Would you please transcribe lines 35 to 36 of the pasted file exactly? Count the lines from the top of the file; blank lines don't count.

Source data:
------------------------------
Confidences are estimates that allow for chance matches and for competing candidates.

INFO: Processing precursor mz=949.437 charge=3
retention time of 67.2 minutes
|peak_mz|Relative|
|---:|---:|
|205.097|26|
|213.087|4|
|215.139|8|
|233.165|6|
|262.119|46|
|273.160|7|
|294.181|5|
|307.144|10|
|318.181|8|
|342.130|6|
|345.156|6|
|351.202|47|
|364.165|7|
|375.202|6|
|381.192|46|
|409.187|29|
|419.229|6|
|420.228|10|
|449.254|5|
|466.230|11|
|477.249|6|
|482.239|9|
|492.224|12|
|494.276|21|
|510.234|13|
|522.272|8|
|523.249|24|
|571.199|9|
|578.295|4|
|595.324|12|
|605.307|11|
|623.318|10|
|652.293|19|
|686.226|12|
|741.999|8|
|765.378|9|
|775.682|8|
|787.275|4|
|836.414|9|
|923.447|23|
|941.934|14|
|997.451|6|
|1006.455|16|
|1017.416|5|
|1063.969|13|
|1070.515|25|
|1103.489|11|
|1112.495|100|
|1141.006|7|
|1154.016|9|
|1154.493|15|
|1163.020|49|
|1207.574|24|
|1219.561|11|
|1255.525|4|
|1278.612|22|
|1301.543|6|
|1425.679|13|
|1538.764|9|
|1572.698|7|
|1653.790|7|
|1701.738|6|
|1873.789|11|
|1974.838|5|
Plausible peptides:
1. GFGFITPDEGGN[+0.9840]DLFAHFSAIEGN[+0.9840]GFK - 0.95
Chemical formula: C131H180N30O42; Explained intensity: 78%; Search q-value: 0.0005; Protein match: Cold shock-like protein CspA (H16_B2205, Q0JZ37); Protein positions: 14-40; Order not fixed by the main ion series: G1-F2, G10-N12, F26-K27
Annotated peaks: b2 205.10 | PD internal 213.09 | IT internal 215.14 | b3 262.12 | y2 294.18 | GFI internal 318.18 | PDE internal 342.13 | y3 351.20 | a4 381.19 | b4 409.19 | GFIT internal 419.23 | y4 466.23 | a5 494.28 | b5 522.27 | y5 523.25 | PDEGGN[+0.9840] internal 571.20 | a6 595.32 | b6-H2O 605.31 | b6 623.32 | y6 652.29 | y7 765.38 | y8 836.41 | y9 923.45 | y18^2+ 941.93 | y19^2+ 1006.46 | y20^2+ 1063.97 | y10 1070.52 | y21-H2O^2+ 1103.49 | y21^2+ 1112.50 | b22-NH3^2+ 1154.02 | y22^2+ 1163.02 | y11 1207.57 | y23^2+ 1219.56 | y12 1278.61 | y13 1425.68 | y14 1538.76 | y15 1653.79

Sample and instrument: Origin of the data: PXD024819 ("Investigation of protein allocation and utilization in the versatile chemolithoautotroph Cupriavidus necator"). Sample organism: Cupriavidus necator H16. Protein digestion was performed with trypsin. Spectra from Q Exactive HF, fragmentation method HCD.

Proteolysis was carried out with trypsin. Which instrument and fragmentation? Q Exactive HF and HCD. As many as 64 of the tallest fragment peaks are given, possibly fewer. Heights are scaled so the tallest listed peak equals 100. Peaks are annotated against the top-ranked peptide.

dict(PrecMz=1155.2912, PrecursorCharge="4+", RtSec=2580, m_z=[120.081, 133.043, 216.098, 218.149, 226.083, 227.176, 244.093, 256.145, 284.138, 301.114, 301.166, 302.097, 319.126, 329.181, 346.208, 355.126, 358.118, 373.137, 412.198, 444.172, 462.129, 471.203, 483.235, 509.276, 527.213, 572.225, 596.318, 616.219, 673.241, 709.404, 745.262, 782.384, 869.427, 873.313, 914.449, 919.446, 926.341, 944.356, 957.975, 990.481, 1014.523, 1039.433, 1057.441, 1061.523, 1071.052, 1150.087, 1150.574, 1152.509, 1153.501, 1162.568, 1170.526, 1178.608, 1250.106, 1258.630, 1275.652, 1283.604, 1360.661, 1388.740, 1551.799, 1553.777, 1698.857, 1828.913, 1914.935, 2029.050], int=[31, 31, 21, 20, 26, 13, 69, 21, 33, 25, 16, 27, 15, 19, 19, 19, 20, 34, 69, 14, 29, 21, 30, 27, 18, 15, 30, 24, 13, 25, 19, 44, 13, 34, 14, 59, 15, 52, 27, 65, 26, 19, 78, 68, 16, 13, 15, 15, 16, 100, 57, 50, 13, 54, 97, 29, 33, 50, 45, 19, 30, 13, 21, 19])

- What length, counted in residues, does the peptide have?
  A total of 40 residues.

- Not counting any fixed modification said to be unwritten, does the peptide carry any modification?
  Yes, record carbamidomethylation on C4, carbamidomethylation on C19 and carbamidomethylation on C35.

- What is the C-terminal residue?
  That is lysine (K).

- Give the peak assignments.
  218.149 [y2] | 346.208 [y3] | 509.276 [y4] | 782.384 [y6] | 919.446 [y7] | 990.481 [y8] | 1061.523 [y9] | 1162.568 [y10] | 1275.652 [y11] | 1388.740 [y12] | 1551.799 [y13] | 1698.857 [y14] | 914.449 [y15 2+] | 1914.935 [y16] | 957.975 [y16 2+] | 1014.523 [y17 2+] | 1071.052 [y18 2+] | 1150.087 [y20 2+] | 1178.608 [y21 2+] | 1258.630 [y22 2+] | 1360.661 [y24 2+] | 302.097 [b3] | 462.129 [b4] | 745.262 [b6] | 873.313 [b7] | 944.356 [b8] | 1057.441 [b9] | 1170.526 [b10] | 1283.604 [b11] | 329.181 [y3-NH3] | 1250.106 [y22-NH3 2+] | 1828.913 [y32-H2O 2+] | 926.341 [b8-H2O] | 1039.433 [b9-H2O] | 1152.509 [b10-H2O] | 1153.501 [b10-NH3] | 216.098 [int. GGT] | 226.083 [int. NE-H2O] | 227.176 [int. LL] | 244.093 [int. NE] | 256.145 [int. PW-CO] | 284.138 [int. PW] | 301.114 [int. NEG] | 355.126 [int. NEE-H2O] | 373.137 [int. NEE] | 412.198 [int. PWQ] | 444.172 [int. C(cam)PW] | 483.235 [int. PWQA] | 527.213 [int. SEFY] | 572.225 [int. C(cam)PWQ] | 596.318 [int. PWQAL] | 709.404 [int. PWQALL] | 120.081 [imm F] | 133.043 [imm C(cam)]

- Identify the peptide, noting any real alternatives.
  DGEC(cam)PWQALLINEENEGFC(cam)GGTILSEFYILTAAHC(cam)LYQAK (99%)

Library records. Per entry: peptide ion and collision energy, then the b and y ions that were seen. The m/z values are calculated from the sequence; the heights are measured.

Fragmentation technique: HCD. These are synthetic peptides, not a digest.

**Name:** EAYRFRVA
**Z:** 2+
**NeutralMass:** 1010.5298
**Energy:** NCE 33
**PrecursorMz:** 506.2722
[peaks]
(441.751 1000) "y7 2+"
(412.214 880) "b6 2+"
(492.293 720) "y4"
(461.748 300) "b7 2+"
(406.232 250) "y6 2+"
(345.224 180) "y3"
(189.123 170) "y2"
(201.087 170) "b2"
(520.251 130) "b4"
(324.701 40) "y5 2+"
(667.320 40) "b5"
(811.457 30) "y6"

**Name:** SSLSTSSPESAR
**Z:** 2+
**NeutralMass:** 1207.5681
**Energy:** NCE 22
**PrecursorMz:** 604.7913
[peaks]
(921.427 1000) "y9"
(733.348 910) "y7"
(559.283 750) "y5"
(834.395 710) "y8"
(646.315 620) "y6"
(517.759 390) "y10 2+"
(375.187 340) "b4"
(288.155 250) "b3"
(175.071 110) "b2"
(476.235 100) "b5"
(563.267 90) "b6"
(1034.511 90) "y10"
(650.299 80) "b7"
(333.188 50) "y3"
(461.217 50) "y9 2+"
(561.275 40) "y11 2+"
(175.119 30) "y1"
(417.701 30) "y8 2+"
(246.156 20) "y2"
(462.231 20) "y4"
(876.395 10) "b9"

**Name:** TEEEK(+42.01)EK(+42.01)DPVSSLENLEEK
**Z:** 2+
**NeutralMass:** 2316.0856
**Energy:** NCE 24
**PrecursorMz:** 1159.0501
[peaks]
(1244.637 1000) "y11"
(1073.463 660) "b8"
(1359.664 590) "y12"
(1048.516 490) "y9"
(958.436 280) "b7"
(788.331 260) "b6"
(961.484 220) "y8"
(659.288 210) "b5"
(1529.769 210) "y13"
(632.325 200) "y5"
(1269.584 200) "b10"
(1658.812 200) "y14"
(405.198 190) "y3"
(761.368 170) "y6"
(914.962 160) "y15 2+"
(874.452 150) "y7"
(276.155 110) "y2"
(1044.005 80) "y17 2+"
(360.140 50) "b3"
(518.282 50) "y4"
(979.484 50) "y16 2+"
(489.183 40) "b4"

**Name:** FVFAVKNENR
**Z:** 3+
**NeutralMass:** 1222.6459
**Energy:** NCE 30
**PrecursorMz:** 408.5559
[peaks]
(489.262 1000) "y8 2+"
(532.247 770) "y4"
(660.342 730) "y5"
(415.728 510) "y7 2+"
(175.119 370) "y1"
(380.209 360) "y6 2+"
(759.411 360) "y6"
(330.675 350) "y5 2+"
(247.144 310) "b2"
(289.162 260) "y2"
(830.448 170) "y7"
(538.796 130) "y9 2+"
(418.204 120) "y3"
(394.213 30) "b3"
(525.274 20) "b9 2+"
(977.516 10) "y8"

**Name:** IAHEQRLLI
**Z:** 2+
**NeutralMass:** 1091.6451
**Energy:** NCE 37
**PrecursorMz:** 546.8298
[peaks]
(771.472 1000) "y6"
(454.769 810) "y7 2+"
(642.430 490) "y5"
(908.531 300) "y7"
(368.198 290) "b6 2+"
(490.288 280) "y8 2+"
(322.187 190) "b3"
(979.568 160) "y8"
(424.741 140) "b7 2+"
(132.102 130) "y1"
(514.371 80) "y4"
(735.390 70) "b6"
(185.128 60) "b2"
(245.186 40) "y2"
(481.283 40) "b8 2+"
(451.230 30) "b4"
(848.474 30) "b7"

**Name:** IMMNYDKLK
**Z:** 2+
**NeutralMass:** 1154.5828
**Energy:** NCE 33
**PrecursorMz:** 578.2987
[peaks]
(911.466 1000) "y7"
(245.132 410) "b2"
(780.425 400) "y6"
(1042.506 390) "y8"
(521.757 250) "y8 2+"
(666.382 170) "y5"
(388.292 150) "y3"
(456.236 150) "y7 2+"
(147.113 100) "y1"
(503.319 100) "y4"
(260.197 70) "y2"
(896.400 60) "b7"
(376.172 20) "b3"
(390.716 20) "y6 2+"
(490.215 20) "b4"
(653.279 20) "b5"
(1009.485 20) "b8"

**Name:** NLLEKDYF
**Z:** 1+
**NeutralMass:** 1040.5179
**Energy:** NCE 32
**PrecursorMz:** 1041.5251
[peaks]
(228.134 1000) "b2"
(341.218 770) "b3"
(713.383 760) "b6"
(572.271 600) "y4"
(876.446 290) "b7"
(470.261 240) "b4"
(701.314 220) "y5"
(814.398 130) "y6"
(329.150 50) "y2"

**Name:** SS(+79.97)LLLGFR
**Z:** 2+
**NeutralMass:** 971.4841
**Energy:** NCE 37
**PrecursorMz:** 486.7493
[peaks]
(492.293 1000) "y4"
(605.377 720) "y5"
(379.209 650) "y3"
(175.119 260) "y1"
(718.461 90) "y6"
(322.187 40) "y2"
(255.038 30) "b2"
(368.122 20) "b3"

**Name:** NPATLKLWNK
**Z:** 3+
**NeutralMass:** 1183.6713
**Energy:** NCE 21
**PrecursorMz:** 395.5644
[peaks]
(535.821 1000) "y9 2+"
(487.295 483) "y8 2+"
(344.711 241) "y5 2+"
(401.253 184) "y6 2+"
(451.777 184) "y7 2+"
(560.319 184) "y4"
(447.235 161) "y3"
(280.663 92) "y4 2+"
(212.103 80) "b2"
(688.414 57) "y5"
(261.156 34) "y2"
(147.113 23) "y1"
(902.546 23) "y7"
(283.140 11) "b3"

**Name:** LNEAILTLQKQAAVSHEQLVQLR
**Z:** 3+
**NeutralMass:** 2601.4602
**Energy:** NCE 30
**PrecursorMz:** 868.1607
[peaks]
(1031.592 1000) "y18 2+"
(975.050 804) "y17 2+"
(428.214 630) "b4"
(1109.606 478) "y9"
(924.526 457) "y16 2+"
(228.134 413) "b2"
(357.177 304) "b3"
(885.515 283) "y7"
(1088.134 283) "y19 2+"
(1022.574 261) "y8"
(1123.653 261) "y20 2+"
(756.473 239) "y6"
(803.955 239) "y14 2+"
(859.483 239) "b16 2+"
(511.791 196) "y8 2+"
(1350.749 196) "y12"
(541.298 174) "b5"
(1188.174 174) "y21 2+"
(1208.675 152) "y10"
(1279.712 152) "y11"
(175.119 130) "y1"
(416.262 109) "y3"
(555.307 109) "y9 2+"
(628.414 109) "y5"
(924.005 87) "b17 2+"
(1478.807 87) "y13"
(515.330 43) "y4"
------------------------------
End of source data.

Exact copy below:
|595.324|12|
|605.307|11|